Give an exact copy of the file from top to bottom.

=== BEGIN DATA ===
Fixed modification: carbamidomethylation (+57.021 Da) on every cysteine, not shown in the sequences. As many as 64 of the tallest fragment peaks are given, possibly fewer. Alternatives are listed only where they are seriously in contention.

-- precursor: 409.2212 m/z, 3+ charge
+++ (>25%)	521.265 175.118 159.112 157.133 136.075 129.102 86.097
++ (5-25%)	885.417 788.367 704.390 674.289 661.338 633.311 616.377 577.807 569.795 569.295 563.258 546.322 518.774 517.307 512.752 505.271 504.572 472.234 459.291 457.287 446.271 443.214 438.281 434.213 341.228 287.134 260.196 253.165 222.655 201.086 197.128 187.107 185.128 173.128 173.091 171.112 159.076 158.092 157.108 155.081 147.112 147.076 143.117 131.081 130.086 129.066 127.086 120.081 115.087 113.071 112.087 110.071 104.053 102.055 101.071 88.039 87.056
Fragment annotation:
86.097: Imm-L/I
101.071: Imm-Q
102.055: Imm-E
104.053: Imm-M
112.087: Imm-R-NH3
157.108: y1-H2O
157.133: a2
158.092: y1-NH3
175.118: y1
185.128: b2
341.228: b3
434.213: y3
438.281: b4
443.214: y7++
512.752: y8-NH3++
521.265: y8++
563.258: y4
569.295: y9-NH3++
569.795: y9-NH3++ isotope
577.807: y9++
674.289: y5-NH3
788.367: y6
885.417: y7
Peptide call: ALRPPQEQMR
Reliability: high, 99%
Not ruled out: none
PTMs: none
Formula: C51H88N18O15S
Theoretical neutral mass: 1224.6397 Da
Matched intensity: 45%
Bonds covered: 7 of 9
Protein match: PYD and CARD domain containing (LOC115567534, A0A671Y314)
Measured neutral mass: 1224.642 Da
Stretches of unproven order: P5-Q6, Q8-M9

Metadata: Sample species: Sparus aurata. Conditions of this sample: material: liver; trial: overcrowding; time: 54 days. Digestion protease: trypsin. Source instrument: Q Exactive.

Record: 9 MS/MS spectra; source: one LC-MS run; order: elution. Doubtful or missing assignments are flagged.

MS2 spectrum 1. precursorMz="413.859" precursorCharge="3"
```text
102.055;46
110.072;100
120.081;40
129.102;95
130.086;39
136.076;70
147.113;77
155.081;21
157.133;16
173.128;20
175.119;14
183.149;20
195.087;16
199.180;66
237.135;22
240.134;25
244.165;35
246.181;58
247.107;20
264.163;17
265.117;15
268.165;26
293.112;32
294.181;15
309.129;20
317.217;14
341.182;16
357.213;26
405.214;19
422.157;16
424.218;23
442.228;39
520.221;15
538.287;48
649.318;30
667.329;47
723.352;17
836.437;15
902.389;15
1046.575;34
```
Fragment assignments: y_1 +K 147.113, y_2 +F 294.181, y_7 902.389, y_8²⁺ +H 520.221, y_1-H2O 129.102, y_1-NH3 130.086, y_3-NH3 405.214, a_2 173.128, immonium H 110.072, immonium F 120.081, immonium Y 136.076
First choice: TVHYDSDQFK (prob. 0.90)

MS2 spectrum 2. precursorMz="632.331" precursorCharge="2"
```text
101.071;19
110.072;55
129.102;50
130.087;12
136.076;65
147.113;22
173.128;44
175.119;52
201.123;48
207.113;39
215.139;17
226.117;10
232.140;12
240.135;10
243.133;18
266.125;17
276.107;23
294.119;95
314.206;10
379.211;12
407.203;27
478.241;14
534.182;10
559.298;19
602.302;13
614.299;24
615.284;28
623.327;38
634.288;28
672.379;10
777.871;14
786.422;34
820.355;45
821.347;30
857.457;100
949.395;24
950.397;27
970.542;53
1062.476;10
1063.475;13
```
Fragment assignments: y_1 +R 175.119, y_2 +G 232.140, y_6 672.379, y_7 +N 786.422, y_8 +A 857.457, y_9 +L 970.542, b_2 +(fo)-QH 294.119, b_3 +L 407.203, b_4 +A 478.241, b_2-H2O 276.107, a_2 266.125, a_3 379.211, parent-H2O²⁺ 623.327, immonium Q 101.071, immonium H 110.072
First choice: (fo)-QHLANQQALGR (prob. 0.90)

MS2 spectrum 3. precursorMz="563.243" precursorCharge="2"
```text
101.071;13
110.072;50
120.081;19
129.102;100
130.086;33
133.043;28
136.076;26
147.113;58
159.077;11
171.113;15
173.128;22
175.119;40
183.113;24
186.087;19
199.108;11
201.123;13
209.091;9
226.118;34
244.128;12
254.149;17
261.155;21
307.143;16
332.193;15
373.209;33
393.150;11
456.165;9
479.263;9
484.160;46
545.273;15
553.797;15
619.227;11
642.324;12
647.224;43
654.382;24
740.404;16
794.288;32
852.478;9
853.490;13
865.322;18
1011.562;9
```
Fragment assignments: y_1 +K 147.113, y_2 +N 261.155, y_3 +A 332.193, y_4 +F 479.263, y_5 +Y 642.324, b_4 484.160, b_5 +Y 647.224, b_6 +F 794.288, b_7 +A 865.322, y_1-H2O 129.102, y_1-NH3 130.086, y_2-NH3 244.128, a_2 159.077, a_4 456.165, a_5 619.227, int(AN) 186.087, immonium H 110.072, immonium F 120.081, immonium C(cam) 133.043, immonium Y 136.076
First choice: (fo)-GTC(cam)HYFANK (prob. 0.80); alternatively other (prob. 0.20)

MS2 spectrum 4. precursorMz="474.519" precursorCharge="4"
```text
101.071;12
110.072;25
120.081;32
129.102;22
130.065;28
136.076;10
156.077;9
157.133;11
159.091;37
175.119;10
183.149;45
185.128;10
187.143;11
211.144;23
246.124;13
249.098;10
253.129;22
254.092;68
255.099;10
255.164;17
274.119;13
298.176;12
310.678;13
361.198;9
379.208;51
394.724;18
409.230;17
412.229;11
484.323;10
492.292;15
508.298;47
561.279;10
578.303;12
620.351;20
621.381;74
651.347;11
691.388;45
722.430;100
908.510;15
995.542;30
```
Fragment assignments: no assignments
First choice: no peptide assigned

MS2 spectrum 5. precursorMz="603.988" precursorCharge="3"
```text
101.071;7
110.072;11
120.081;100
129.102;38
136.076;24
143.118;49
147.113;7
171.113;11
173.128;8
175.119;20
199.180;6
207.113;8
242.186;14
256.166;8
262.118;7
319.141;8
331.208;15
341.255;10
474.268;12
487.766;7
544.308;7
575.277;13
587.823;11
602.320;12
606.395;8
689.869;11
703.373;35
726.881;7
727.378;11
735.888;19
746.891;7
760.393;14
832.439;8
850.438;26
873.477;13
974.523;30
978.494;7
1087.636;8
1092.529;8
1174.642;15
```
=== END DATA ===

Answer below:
Fixed modification: carbamidomethylation (+57.021 Da) on every cysteine, not shown in the sequences. As many as 64 of the tallest fragment peaks are given, possibly fewer. Alternatives are listed only where they are seriously in contention.

-- precursor: 409.2212 m/z, 3+ charge
+++ (>25%)	521.265 175.118 159.112 157.133 136.075 129.102 86.097
++ (5-25%)	885.417 788.367 704.390 674.289 661.338 633.311 616.377 577.807 569.795 569.295 563.258 546.322 518.774 517.307 512.752 505.271 504.572 472.234 459.291 457.287 446.271 443.214 438.281 434.213 341.228 287.134 260.196 253.165 222.655 201.086 197.128 187.107 185.128 173.128 173.091 171.112 159.076 158.092 157.108 155.081 147.112 147.076 143.117 131.081 130.086 129.066 127.086 120.081 115.087 113.071 112.087 110.071 104.053 102.055 101.071 88.039 87.056
Fragment annotation:
86.097: Imm-L/I
101.071: Imm-Q
102.055: Imm-E
104.053: Imm-M
112.087: Imm-R-NH3
157.108: y1-H2O
157.133: a2
158.092: y1-NH3
175.118: y1
185.128: b2
341.228: b3
434.213: y3
438.281: b4
443.214: y7++
512.752: y8-NH3++
521.265: y8++
563.258: y4
569.295: y9-NH3++
569.795: y9-NH3++ isotope
577.807: y9++
674.289: y5-NH3
788.367: y6
885.417: y7
Peptide call: ALRPPQEQMR
Reliability: high, 99%
Not ruled out: none
PTMs: none
Formula: C51H88N18O15S
Theoretical neutral mass: 1224.6397 Da
Matched intensity: 45%
Bonds covered: 7 of 9
Protein match: PYD and CARD domain containing (LOC115567534, A0A671Y314)
Measured neutral mass: 1224.642 Da
Stretches of unproven order: P5-Q6, Q8-M9

Metadata: Sample species: Sparus aurata. Conditions of this sample: material: liver; trial: overcrowding; time: 54 days. Digestion protease: trypsin. Source instrument: Q Exactive.

Record: 9 MS/MS spectra; source: one LC-MS run; order: elution. Doubtful or missing assignments are flagged.

MS2 spectrum 1. precursorMz="413.859" precursorCharge="3"
```text
102.055;46
110.072;100
120.081;40
129.102;95
130.086;39
136.076;70
147.113;77
155.081;21
157.133;16
173.128;20
175.119;14
183.149;20
195.087;16
199.180;66
237.135;22
240.134;25
244.165;35
246.181;58
247.107;20
264.163;17
265.117;15
268.165;26
293.112;32
294.181;15
309.129;20
317.217;14
341.182;16
357.213;26
405.214;19
422.157;16
424.218;23
442.228;39
520.221;15
538.287;48
649.318;30
667.329;47
723.352;17
836.437;15
902.389;15
1046.575;34
```
Fragment assignments: y_1 +K 147.113, y_2 +F 294.181, y_7 902.389, y_8²⁺ +H 520.221, y_1-H2O 129.102, y_1-NH3 130.086, y_3-NH3 405.214, a_2 173.128, immonium H 110.072, immonium F 120.081, immonium Y 136.076
First choice: TVHYDSDQFK (prob. 0.90)

MS2 spectrum 2. precursorMz="632.331" precursorCharge="2"
```text
101.071;19
110.072;55
129.102;50
130.087;12
136.076;65
147.113;22
173.128;44
175.119;52
201.123;48
207.113;39
215.139;17
226.117;10
232.140;12
240.135;10
243.133;18
266.125;17
276.107;23
294.119;95
314.206;10
379.211;12
407.203;27
478.241;14
534.182;10
559.298;19
602.302;13
614.299;24
615.284;28
623.327;38
634.288;28
672.379;10
777.871;14
786.422;34
820.355;45
821.347;30
857.457;100
949.395;24
950.397;27
970.542;53
1062.476;10
1063.475;13
```
Fragment assignments: y_1 +R 175.119, y_2 +G 232.140, y_6 672.379, y_7 +N 786.422, y_8 +A 857.457, y_9 +L 970.542, b_2 +(fo)-QH 294.119, b_3 +L 407.203, b_4 +A 478.241, b_2-H2O 276.107, a_2 266.125, a_3 379.211, parent-H2O²⁺ 623.327, immonium Q 101.071, immonium H 110.072
First choice: (fo)-QHLANQQALGR (prob. 0.90)

MS2 spectrum 3. precursorMz="563.243" precursorCharge="2"
```text
101.071;13
110.072;50
120.081;19
129.102;100
130.086;33
133.043;28
136.076;26
147.113;58
159.077;11
171.113;15
173.128;22
175.119;40
183.113;24
186.087;19
199.108;11
201.123;13
209.091;9
226.118;34
244.128;12
254.149;17
261.155;21
307.143;16
332.193;15
373.209;33
393.150;11
456.165;9
479.263;9
484.160;46
545.273;15
553.797;15
619.227;11
642.324;12
647.224;43
654.382;24
740.404;16
794.288;32
852.478;9
853.490;13
865.322;18
1011.562;9
```
Fragment assignments: y_1 +K 147.113, y_2 +N 261.155, y_3 +A 332.193, y_4 +F 479.263, y_5 +Y 642.324, b_4 484.160, b_5 +Y 647.224, b_6 +F 794.288, b_7 +A 865.322, y_1-H2O 129.102, y_1-NH3 130.086, y_2-NH3 244.128, a_2 159.077, a_4 456.165, a_5 619.227, int(AN) 186.087, immonium H 110.072, immonium F 120.081, immonium C(cam) 133.043, immonium Y 136.076
First choice: (fo)-GTC(cam)HYFANK (prob. 0.80); alternatively other (prob. 0.20)

MS2 spectrum 4. precursorMz="474.519" precursorCharge="4"
```text
101.071;12
110.072;25
120.081;32
129.102;22
130.065;28
136.076;10
156.077;9
157.133;11
159.091;37
175.119;10
183.149;45
185.128;10
187.143;11
211.144;23
246.124;13
249.098;10
253.129;22
254.092;68
255.099;10
255.164;17
274.119;13
298.176;12
310.678;13
361.198;9
379.208;51
394.724;18
409.230;17
412.229;11
484.323;10
492.292;15
508.298;47
561.279;10
578.303;12
620.351;20
621.381;74
651.347;11
691.388;45
722.430;100
908.510;15
995.542;30
```
Fragment assignments: no assignments
First choice: no peptide assigned

MS2 spectrum 5. precursorMz="603.988" precursorCharge="3"
```text
101.071;7
110.072;11
120.081;100
129.102;38
136.076;24
143.118;49
147.113;7
171.113;11
173.128;8
175.119;20
199.180;6
207.113;8
242.186;14
256.166;8
262.118;7
319.141;8
331.208;15
341.255;10
474.268;12
487.766;7
544.308;7
575.277;13
587.823;11
602.320;12
606.395;8
689.869;11
703.373;35
726.881;7
727.378;11
735.888;19
746.891;7
760.393;14
832.439;8
850.438;26
873.477;13
974.523;30
978.494;7
1087.636;8
1092.529;8
1174.642;15
```